We’ve been enjoying Joanna Lumley’s recent ITV documentary series ‘Joanna Lumley’s Greek Odyssey’, and were motivated by it to dig out our own documentary series on Greece. That’s right, British Pathé toured Greece with Sabena airways in the 1960s and recorded about ten detailed travelogues, one focusing on each of the following key places: Rhodes, Athens, the Temple of Apollo, Mykonos, Hydra, Delphi, Thasos, Corfu and Crete.
Not only are these travelogues an important document in that they capture Greece over 50 years ago in colour, featuring some of the first high quality colour footage of that nation, but they are also a brilliant piece of social history – an insight into the 1960s, not only the fashions and decor but also the beginning of something arguably more colossal than any of the temples – the beginning of the tourist industry.
Click on the stills to watch each video. Enjoy the retro swimwear!
‘Island of The Sun’ is an introductory video to British Pathé’s 1960s tour of Greece. It focuses on the luxury airline service (Sabena airlines!) that gives Greece-bound holidaymakers traditional Greek dishes and even dolls. Upon landing we see some scenic shots of Rhodes, the Parthenon and ruins at Lindos.
We are shown a state-of-the-art 1960s Greek hotel which looks rather like a British council flat block, and Pathé focuses its attention on a lady showering and bathing in the hotel pool! At the end of this clip a boy commands a host of black and gold butterflies by whistling, much like the community of whistlers that Joanna Lumley visited in Episode 1 of her documentary series.
We start off with Gaye Ashwood (the daughter of legendary British Pathé journalist Terry Ashwood) walking up the steps of the Acropolis. There some lovely shots of a neat and tidy 1960s aeroplane landing scene. The 1960s transport on the streets is fantastic too!
Here we are at Cape Kennedy, visiting the temple of Apollo. British Pathé compare Apollo the Greek God to Apollo the space rocket. We see shots of the famous amphitheatre that Joanna Lumley also visited in the first episode of her documentary series.
In this 1965 video on Mykonos the island is described as “a short sea trip from Athens, yet there’s a Dutch flavour about the water windmills which twirl in the Mediterranean breeze. There are tourists, but not enough to completely commercialise the old fishermen who make their souvenirs with pride and patience”
Whether Pathé were aware that Mykonos was a gay island we cannot be sure, they don’t acknowkledge the fact explicitly in the video but they do offer some strange pieces of narration that could be seen as metaphors running in tandem with gay culture such as, “Nothing seems to shake the islanders out of their leisurely stride.” The camera then follows a domesticated pelican who becomes a sort of mascot for Mykonos, described as being “no ordinary pelican”, he is “liberated” and has “no interest in settling down”. It speaks volumes that Pathé decided to focus so much of their Mykonos travelogue on an estranged pelican bird! Were the cameramen a little reluctant to capture the real Mykonos?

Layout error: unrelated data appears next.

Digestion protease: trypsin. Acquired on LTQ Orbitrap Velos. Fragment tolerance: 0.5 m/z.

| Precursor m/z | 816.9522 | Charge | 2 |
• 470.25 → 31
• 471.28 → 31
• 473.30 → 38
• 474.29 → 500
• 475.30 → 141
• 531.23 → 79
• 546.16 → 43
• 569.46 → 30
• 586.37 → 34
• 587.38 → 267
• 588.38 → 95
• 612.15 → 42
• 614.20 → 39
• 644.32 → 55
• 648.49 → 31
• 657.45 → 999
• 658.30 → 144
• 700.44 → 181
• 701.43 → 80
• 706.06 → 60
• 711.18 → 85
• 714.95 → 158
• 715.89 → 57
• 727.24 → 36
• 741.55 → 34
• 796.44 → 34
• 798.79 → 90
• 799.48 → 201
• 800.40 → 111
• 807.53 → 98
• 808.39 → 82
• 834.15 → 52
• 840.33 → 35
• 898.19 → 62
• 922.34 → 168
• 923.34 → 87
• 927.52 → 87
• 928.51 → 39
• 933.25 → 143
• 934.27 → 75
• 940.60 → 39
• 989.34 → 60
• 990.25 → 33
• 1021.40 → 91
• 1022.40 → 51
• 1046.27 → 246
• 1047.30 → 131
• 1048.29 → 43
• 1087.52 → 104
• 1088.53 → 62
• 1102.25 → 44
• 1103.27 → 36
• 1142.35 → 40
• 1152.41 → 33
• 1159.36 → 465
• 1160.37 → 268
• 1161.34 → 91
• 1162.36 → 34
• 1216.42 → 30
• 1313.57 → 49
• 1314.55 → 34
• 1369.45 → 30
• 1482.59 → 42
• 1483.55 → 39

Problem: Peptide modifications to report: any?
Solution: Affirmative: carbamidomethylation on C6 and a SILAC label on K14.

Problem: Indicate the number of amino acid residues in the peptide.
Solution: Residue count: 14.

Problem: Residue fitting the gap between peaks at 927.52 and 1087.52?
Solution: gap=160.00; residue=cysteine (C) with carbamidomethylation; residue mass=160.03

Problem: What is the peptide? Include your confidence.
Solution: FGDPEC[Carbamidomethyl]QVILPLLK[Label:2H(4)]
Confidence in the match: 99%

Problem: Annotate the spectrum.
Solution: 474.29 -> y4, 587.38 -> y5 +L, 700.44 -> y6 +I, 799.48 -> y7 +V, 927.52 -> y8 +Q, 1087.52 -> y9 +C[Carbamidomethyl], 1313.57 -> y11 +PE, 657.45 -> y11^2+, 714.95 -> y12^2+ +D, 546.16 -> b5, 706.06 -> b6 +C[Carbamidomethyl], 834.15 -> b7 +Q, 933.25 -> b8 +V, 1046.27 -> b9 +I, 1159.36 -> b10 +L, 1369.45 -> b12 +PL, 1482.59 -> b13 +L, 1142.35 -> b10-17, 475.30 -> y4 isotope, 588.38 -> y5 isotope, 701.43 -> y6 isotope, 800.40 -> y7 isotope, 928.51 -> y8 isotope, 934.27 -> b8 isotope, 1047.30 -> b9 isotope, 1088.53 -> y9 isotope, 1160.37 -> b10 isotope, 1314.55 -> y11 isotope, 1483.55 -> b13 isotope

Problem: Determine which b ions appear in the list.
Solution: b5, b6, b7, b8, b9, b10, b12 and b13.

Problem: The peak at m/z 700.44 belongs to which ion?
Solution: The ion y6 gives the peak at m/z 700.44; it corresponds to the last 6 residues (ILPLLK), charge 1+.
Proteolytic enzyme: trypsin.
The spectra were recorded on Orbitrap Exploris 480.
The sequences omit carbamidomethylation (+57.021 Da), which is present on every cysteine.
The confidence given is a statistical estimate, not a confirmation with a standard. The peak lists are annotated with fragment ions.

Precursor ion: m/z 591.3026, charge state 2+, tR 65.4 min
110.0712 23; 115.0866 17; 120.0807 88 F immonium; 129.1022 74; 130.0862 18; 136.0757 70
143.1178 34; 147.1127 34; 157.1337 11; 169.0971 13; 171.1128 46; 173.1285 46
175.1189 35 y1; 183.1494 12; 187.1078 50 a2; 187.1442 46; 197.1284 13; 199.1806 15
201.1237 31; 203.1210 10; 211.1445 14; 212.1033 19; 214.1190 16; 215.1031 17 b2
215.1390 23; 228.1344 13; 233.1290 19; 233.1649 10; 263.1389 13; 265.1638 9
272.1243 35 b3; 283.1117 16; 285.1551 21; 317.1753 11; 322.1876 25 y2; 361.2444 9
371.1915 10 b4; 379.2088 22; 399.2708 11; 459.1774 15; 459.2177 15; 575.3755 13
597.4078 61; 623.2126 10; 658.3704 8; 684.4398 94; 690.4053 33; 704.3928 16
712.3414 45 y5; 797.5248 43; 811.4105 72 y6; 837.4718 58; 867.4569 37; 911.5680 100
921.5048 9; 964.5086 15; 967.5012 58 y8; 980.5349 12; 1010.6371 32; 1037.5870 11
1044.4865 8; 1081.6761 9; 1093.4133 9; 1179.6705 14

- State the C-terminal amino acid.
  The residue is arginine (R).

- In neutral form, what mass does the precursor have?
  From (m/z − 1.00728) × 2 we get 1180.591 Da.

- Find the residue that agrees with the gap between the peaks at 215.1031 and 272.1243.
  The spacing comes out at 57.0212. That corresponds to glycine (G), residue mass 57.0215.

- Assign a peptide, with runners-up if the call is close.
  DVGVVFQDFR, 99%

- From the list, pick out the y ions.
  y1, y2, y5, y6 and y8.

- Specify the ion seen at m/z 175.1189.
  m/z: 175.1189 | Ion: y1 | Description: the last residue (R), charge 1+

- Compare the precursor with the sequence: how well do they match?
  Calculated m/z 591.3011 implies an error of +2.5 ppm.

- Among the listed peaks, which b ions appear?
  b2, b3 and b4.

Although this footage of Hydra and Delphi is mute it offers beautiful and colourful shots of an unspoilt Greece in the sunshine. Lots of healthy and glamorous holidaymakers and young couples sunbathe, swim in the sea and potter about the harbour’s edge. It’s quite romantic to think that this almost 50 years ago. It is most interesting too to study the holidaymakers’ faces, one can really sense the nature of their relationships with each other, and the conversations and arguments that are having, a time capsule of one sunny afternoon by a Greek harbour. There are good shots of the ancient Greek ruins at Delphi and some art students sketching them.
“The Greek islands hang like an enchanting necklace around the throat of Greece. One of the loveliest jewels in the necklace is Aegina.” Pathé follow couples taking donkey rides from the shore up into the hills. The travelogue also covers the island of Poros. The narrator tells us that there are 1,800 Greek island, with almost half of them unoccupied! We visit the National School of Fine Arts, and see a boy sketching holidaymakers in Hydra.
Thasos is described here as an “undiscovered Greek island bypassed by the holidaymaking throngs”. With some lovely traditional music the reel takes us on a tour of Greek villas in Thasos. The video discusses a “breeze of change” and the sense that tourism will change Thasos (which is ironic considering British Pathé have sent themselves out there to record everything!)
The British Pathé Crete travelogue kicks off with a couple waterskiing. There are fantastic shots of the cliffs and some seashore caves that remarkably double up as holiday accommodation (is this still the case today?). The narrator talks about forgotten civilisation and sunken ports, suggesting that the ancient Cretans travelled to England in the past which is why Stone Henge shows a few similarities. We see ancient Greek laws carved out in rock, including references to adultery and adoption, before seeing the ruins of Knossos where legend states the Minotaur used to live.
If you’ve actually got this far, then well done and thank you! In this clip we see more of the same really, but if you’re enjoying the retro fashions, holidaymakers of yesteryear and fabulous details – then go ahead and have a garner at Pathé’s video of Corfu in the 1960s!
This finally video depicts some beautiful local dancing, set at the Castello Mimbelli, once a retreat of King George II of Greece and now a luxury hotel.
So, there we have it, British Pathé’s 1960s tour of Greece!